Jan 9, 2006

utopian schools

When I was a student, I always heard of the word 'utopia'. The word fascinates me and I wonder if it's achievable. After all, 'utopia' means 'ideally perfect place'.

Lately, I've been thinking about 'utopian schools' and how we can have it to apply to Asian educational environment. Hardly anyone talks about educational utopias anymore. Instead we all seem to be too caught up with exam results, school violence, teachers burnout and so-called excellence.

I've read an article saying that the early 1970s gave rise to exciting books like George Leonard's Education and Ecstasy and John Mann's Learning to Be, which painted fantasy pictures of futuristic schools that educated the total spectrum of human capability.

In Leonard's book, children used computer-assisted technology to interact with humanity's rich collection of symbol systems. Mann's book described a utopian school where children attended "empathy classes" and simulated trips to Mars. Just 30 years later, some of these fantasies seem laughably outdated, whereas others are just now being realized. In their time, however, these books revealed a freshness of vision and an unabashed impulse to explore the heights of possibility in education. We just don't seem to do much exploring in this hardheaded era.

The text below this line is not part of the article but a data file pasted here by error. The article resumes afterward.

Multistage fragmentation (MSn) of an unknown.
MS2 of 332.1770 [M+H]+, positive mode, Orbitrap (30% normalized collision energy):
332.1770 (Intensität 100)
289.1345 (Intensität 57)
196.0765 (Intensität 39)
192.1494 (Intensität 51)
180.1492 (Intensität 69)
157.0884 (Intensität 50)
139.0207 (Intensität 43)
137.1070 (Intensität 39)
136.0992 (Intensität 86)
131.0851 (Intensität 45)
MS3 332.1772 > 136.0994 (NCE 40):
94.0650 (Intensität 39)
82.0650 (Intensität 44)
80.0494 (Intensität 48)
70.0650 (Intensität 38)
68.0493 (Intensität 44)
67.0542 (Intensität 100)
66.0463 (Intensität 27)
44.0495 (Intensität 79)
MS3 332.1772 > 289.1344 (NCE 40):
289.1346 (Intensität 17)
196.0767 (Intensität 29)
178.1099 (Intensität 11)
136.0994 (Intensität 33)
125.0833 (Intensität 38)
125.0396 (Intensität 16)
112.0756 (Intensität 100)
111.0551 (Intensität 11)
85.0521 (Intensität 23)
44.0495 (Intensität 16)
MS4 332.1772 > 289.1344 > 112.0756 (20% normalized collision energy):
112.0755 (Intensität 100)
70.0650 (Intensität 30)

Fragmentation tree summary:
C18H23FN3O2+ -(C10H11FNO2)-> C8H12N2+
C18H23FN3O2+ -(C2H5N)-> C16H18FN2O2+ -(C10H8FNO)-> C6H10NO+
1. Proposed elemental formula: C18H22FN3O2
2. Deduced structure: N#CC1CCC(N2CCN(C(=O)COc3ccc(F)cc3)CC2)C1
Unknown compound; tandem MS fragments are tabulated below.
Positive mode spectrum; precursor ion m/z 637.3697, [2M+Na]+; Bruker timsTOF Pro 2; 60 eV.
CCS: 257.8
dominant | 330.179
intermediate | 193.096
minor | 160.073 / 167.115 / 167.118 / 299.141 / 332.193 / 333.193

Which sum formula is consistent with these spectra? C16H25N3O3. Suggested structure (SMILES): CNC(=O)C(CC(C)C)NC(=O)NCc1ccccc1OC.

I've checked the UM Main Library and it seems that both books are printed in the 1960s and 1970s. I'm going to get hold of those books later.

In 1983, we saw the development of the remarkable theory of multiple intelligences (MI) by Dr Howard Gardner which sets a new paradigm for educational utopia. Most of us know what multiple intelligences are. In Malaysia, we have kindergartens and even publishers who tried to market their products and services by exploiting Gardner's model without fully understand its structure.

I love the idea of educational utopia. I wish that someday our ministry of education will be interested as well.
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